Wednesday, July 7, 2010

Wednesday Workdays

A New Iris Bed

This week's project was one of those calendar-dependent ones.

Mother always said to move iris in July and we have been having a little cool off, so decided to strike while I could and get them moved. Originally, the only iris I had were several clumps of a big, beautiful pink bearded iris that Mother gave me 5 - 7 years ago for Christmas. Over the years the clumps have gotten larger and I have divided them and stuck them various places in the garden as accents, but last fall I decided that I wanted to add more, so I ordered six [any doubt in your mind what the next word will be?] purple plants. When they came, I just stuck them wherever there was a hole and forgot about them. Most of them bloomed this spring and were lovely, but at the same time they were blooming I realized that I had a big hole in the back border and that they would look better - and provide a better show - if they were all together. So this project was born.

Over the spring and summer I've weeded out, cleaned out and mulched, so the site was already in good shape - and there is already one plant living there near the center. I watered yesterday, so when I started digging I found excellent soil that was easy to work. Using a spading fork I dug up most of the clumps to move them into the new bed. Everything around this area will be bare when the iris bloom, and will then fill in to cover the scapes as they dry out. I put the tall pink plants toward the back, since they are so large and then mixed the rest in wherever I could.

I also carried plants to two neighbors - dug the holes and watered them in - and in one case traded plants. My next door neighbor has been offering me lavendar and white iris for years. Her's are all pale shades, while mine are dark, so I took her five plants and brought back five of hers. Have no idea exactly what colors I got, so it will be fun to see them in the spring.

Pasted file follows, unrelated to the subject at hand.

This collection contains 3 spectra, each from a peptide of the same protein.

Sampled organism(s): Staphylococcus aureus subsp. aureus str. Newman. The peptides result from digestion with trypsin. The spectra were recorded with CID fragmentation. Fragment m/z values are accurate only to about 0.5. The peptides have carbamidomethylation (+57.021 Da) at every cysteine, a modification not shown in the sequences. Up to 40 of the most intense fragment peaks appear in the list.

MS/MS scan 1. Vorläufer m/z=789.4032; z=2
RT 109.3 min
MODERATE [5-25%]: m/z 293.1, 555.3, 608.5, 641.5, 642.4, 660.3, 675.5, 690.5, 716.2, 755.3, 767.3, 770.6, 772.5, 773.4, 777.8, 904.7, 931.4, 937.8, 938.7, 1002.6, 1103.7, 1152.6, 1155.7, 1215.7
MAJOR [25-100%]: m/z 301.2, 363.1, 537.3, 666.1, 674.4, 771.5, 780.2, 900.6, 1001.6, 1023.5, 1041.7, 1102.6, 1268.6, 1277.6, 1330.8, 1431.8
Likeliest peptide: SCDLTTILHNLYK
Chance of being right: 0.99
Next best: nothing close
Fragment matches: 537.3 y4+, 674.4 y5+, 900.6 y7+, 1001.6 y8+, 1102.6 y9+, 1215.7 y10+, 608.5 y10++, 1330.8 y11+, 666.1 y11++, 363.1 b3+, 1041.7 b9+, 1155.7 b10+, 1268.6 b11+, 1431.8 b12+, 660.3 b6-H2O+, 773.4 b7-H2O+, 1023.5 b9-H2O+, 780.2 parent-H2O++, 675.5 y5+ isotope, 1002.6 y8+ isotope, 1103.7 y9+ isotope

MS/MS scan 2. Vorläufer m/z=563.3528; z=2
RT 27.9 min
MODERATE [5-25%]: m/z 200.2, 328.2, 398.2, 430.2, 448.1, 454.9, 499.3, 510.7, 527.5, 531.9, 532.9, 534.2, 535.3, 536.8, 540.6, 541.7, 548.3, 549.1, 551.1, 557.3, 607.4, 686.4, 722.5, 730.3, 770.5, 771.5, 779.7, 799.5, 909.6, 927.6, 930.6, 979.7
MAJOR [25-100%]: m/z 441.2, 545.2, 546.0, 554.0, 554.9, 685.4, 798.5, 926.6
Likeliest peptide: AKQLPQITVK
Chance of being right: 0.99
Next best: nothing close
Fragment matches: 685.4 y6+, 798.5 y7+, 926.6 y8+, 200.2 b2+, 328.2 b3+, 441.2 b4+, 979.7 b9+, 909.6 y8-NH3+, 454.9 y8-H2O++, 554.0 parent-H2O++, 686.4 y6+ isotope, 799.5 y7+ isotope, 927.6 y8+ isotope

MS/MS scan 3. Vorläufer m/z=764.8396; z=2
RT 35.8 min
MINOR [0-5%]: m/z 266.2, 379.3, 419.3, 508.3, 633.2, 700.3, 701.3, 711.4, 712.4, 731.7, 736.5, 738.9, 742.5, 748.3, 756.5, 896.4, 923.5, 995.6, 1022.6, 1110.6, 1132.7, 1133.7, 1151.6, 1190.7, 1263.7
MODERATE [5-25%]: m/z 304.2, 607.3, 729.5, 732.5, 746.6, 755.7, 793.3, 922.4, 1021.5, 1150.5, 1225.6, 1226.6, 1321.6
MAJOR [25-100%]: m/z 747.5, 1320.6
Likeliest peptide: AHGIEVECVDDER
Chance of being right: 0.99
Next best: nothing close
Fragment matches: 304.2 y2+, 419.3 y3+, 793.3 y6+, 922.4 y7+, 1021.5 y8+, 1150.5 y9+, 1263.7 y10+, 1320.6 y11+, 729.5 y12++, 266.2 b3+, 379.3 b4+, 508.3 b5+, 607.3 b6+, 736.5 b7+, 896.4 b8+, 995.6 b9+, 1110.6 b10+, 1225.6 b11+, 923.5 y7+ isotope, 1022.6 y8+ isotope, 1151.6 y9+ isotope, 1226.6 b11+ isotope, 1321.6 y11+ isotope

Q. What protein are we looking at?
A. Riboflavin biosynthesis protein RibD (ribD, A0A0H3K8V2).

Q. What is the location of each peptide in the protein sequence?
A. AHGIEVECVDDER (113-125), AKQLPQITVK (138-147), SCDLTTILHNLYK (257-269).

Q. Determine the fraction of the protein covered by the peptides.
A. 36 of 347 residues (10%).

Given the good shape the ground was in, my bed took only an hour to lay out and plant. Her's needed extensive weeding and all of the plants were buried too deep, so I ended up digging up half her bed and replanting it in order to not plant the new ones at a higher level than the old ones. Her bed took about two hours to do half. Next nice morning I get, I will go finish it.

The final bed looks pretty bare right now, but will flourish in the spring. If you are new to iris, here are the rules:

1) plant them at ground level. They like their "backs" (the rhizome) out of the soil, but their roots go deeper.

2) no mulch! They don't like to stand in water or be wet for long periods of time. At the top left and bottom right corners of the photo you can see where I pulled the mulch off this site. I will redistribute it elsewhere tomorrow.

3) cut the fans to 5-7 inches tall. When you move them you need to cut off the long scapes that will make them top heavy, so they will stay settled in the soil until the roots have a chance to re-grown and provide - well, roots. There is also a school of thought that says to set them so the fans are all turned in the same direction. I have done that in my neighbor's bed, but had trouble with the shapes of some of my clumps, so fudged a bit on the ones along the sides. I assume this has to do with wind protection, and to give all the rhizomes space to grow in the future.

They look a bit silly now, but come back in April and let's see how they do!


  1. I just love irises. I think they are such a delicate flower. I don't have any skill in the garden whatsoever...but I do appreciate when others do. Now that we rent in Georgia and own a townhouse in Kentucky, there is no gardening to be done...but maybe that's best. I would prefer to just sit back and watch you do your magic and live vicariously through you!

  2. Iris grow GREAT in Georgia. Want me to send you some??

  3. I have to admit to having zero green thumbs. I actually have some majorly overgrown day lillies which my MIL says I need to "split up." No idea how to though!